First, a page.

West Nile virus death toll jumps by a THIRD in one week as U.S. health officials fear 2012 will be worst year yet for disease
- 118 people have now died from the disease, compared with 87 reported one week ago
- 2,636 cases have been reported to federal health officials, up from 1,993 reported the week before
- About 40 per cent of all human cases are in Texas
The number of U.S. cases of West Nile virus has climbed by nearly a third in the last week, it emerged last night.
The spread of the mosquito-borne disease accelerated and threatened to make the 2012 outbreak among the most severe on record, government figures show.
So far this year, 2,636 cases have been reported to federal health officials, up from 1,993 reported the week before, the Centers for Disease Control and Prevention said in its weekly update of outbreak data.
A total of 118 people have now died from the disease, compared with 87 reported one week ago.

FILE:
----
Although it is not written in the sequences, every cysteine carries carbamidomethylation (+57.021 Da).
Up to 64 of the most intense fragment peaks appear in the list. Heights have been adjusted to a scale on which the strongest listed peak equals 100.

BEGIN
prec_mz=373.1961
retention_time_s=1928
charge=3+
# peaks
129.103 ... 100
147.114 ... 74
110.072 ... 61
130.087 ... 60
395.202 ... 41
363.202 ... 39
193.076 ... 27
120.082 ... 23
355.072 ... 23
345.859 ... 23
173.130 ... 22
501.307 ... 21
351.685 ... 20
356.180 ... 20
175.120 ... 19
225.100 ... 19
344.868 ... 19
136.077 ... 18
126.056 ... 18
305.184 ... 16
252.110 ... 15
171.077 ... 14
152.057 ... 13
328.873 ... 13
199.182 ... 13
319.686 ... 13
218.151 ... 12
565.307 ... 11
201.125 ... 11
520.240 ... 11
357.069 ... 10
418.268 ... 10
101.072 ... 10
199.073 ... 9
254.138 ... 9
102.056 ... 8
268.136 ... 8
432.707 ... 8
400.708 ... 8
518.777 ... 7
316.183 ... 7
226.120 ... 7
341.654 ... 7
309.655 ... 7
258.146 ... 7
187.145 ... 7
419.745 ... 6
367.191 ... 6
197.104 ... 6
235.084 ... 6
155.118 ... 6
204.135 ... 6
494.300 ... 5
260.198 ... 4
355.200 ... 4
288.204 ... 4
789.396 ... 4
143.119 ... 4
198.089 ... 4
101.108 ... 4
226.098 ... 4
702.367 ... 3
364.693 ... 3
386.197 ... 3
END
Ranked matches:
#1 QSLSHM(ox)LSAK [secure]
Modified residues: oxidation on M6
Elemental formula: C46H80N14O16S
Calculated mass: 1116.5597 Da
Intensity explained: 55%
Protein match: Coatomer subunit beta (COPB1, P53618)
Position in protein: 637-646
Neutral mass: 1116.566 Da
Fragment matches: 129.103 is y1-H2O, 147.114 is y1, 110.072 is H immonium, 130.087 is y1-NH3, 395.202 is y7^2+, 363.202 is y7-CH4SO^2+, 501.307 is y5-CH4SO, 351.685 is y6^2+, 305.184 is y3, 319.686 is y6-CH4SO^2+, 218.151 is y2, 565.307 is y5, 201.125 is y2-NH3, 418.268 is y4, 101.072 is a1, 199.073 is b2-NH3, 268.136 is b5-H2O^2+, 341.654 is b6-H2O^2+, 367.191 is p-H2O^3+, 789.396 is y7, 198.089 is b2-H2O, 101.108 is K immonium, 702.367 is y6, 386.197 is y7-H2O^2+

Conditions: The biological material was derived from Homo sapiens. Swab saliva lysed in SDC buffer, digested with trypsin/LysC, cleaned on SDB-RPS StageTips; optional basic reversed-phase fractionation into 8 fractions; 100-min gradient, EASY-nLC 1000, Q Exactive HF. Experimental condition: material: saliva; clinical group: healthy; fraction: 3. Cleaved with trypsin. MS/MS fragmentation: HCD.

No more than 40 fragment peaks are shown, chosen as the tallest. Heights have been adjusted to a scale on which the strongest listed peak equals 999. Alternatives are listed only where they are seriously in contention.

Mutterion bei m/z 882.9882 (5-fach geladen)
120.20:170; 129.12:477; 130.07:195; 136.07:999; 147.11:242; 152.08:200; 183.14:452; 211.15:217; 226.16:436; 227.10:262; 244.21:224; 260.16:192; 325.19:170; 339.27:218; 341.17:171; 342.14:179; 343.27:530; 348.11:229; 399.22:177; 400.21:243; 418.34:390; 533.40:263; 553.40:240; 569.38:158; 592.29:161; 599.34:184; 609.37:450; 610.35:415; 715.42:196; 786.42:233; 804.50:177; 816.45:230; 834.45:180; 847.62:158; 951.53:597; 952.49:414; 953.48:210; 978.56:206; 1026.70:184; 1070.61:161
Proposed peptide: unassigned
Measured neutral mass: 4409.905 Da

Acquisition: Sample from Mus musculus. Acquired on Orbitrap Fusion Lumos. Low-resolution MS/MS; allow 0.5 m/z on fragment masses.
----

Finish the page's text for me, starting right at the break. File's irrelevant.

The disease has been reported in people, birds or mosquitoes in 48 U.S. states, so far absent only in Alaska and Hawaii.
“I brought some. Here I’ll let them roam around. There is no reason only poor people should be infected.”
Bill Gates said while opening a jar onstage at the Technology, Entertainment, Design Conference — a gathering known to attract technology kings, politicians, and Hollywood stars.
Genetically Engineered Mosquitoes Released in Australian Towns
Do you remember how some scientists, researchers, and individuals like Bill Gates were trying to release genetically modified mosquitoes into the environment? Well, that endeavor is not quite over. Australian research scientists have developed a strategy for fighting Dengue fever, a viral disease spread by mosquitoes that affects more than 50 million people annually and causes fever and crippling joint and muscle pain—and in some cases even death. Two towns in Northern Australia have recently been gifted with 10-20 thousand genetically engineered mosquitoes – almost completely replacing mosquitoes naturally occurring in the outdoors.
Dengue kills FAR more people worldwide than influenza, yet it is rarely even mentioned by Western media.